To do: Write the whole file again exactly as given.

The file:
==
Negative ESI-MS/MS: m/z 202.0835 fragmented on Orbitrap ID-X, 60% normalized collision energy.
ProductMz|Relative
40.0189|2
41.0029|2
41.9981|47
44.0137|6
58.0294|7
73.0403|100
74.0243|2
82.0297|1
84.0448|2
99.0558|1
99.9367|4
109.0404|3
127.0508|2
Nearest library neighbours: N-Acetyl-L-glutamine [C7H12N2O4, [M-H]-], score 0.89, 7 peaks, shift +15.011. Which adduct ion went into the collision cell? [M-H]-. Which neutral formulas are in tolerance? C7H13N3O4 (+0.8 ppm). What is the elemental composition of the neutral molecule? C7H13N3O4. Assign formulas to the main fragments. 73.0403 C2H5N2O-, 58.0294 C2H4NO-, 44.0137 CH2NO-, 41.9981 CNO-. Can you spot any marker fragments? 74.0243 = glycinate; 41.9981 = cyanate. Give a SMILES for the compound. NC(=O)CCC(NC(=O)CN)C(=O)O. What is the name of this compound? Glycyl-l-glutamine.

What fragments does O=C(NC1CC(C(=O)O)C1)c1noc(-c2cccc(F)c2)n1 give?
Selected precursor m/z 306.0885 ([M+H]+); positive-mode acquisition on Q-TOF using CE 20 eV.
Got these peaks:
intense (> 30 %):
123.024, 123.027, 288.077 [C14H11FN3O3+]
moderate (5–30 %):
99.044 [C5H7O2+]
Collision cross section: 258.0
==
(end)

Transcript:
Negative ESI-MS/MS: m/z 202.0835 fragmented on Orbitrap ID-X, 60% normalized collision energy.
ProductMz|Relative
40.0189|2
41.0029|2
41.9981|47
44.0137|6
58.0294|7
73.0403|100
74.0243|2
82.0297|1
84.0448|2
99.0558|1
99.9367|4
109.0404|3
127.0508|2
Nearest library neighbours: N-Acetyl-L-glutamine [C7H12N2O4, [M-H]-], score 0.89, 7 peaks, shift +15.011. Which adduct ion went into the collision cell? [M-H]-. Which neutral formulas are in tolerance? C7H13N3O4 (+0.8 ppm). What is the elemental composition of the neutral molecule? C7H13N3O4. Assign formulas to the main fragments. 73.0403 C2H5N2O-, 58.0294 C2H4NO-, 44.0137 CH2NO-, 41.9981 CNO-. Can you spot any marker fragments? 74.0243 = glycinate; 41.9981 = cyanate. Give a SMILES for the compound. NC(=O)CCC(NC(=O)CN)C(=O)O. What is the name of this compound? Glycyl-l-glutamine.

What fragments does O=C(NC1CC(C(=O)O)C1)c1noc(-c2cccc(F)c2)n1 give?
Selected precursor m/z 306.0885 ([M+H]+); positive-mode acquisition on Q-TOF using CE 20 eV.
Got these peaks:
intense (> 30 %):
123.024, 123.027, 288.077 [C14H11FN3O3+]
moderate (5–30 %):
99.044 [C5H7O2+]
Collision cross section: 258.0